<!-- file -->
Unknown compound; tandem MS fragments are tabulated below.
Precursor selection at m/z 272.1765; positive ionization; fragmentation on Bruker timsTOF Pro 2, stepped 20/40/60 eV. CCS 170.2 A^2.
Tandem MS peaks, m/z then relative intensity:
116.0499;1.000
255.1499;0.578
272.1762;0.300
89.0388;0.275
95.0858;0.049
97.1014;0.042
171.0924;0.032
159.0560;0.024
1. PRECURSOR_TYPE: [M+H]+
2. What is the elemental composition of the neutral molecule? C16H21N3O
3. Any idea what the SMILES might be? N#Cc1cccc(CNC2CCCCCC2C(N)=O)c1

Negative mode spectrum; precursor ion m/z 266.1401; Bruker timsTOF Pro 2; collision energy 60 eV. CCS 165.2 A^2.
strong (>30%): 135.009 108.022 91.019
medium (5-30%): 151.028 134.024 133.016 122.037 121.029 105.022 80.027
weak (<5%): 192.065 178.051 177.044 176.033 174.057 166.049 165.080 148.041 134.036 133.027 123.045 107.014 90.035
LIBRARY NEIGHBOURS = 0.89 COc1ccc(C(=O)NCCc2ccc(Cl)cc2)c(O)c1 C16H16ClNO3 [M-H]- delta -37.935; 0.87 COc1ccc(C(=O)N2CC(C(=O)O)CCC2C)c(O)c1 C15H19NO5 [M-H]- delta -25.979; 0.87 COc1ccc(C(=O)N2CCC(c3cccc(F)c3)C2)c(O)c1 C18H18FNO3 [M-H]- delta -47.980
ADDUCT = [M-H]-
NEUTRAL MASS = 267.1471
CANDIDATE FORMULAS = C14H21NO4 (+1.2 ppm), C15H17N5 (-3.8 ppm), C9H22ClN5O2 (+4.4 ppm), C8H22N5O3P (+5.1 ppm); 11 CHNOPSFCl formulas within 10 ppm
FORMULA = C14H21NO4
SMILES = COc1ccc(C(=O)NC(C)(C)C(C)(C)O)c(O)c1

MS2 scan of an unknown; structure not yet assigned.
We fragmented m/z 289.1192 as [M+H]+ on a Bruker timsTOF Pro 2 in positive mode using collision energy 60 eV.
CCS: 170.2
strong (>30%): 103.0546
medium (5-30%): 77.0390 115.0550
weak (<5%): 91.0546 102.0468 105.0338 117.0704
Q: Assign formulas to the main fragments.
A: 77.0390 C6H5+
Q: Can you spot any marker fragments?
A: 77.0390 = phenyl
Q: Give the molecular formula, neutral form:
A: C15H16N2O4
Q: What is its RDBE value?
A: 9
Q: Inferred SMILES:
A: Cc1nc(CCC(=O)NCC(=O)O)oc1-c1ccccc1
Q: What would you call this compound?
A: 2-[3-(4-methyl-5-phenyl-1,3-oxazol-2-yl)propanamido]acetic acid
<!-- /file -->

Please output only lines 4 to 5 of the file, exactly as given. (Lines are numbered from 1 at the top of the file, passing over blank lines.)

116.0499;1.000
255.1499;0.578